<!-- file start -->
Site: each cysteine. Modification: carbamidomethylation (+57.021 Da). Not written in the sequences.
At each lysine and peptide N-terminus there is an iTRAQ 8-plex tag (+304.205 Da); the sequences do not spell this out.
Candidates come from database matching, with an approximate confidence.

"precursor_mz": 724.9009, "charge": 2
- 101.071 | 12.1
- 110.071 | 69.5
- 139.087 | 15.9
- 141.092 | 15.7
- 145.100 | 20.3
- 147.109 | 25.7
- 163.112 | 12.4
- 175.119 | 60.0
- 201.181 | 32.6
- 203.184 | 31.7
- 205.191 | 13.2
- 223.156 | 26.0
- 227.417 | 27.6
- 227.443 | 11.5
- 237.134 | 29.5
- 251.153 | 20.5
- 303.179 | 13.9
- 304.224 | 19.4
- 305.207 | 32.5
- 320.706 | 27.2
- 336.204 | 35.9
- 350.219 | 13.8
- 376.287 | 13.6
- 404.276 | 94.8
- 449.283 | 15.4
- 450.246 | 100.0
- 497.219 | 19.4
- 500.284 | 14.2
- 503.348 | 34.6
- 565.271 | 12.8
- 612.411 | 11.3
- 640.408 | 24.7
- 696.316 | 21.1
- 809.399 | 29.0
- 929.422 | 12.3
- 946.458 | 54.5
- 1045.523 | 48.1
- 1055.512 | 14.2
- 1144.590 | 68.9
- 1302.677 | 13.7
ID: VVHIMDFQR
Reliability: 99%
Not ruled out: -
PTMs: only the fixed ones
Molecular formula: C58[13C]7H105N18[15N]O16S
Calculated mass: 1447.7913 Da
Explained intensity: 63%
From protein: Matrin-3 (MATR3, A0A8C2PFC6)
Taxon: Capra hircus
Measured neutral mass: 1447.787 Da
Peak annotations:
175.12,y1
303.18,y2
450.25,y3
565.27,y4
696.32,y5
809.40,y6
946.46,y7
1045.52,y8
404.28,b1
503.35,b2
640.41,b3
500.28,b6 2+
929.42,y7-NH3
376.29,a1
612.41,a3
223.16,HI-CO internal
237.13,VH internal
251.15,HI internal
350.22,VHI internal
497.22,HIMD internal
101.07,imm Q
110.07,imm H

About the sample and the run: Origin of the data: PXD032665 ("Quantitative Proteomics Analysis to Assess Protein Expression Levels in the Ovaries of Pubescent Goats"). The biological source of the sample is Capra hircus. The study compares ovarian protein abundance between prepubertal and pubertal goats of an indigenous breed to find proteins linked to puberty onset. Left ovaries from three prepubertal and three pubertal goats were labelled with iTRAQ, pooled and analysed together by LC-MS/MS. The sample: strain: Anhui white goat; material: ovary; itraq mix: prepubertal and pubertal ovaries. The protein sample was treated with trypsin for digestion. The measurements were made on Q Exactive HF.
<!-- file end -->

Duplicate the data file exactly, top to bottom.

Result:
Site: each cysteine. Modification: carbamidomethylation (+57.021 Da). Not written in the sequences.
At each lysine and peptide N-terminus there is an iTRAQ 8-plex tag (+304.205 Da); the sequences do not spell this out.
Candidates come from database matching, with an approximate confidence.

"precursor_mz": 724.9009, "charge": 2
- 101.071 | 12.1
- 110.071 | 69.5
- 139.087 | 15.9
- 141.092 | 15.7
- 145.100 | 20.3
- 147.109 | 25.7
- 163.112 | 12.4
- 175.119 | 60.0
- 201.181 | 32.6
- 203.184 | 31.7
- 205.191 | 13.2
- 223.156 | 26.0
- 227.417 | 27.6
- 227.443 | 11.5
- 237.134 | 29.5
- 251.153 | 20.5
- 303.179 | 13.9
- 304.224 | 19.4
- 305.207 | 32.5
- 320.706 | 27.2
- 336.204 | 35.9
- 350.219 | 13.8
- 376.287 | 13.6
- 404.276 | 94.8
- 449.283 | 15.4
- 450.246 | 100.0
- 497.219 | 19.4
- 500.284 | 14.2
- 503.348 | 34.6
- 565.271 | 12.8
- 612.411 | 11.3
- 640.408 | 24.7
- 696.316 | 21.1
- 809.399 | 29.0
- 929.422 | 12.3
- 946.458 | 54.5
- 1045.523 | 48.1
- 1055.512 | 14.2
- 1144.590 | 68.9
- 1302.677 | 13.7
ID: VVHIMDFQR
Reliability: 99%
Not ruled out: -
PTMs: only the fixed ones
Molecular formula: C58[13C]7H105N18[15N]O16S
Calculated mass: 1447.7913 Da
Explained intensity: 63%
From protein: Matrin-3 (MATR3, A0A8C2PFC6)
Taxon: Capra hircus
Measured neutral mass: 1447.787 Da
Peak annotations:
175.12,y1
303.18,y2
450.25,y3
565.27,y4
696.32,y5
809.40,y6
946.46,y7
1045.52,y8
404.28,b1
503.35,b2
640.41,b3
500.28,b6 2+
929.42,y7-NH3
376.29,a1
612.41,a3
223.16,HI-CO internal
237.13,VH internal
251.15,HI internal
350.22,VHI internal
497.22,HIMD internal
101.07,imm Q
110.07,imm H

About the sample and the run: Origin of the data: PXD032665 ("Quantitative Proteomics Analysis to Assess Protein Expression Levels in the Ovaries of Pubescent Goats"). The biological source of the sample is Capra hircus. The study compares ovarian protein abundance between prepubertal and pubertal goats of an indigenous breed to find proteins linked to puberty onset. Left ovaries from three prepubertal and three pubertal goats were labelled with iTRAQ, pooled and analysed together by LC-MS/MS. The sample: strain: Anhui white goat; material: ovary; itraq mix: prepubertal and pubertal ovaries. The protein sample was treated with trypsin for digestion. The measurements were made on Q Exactive HF.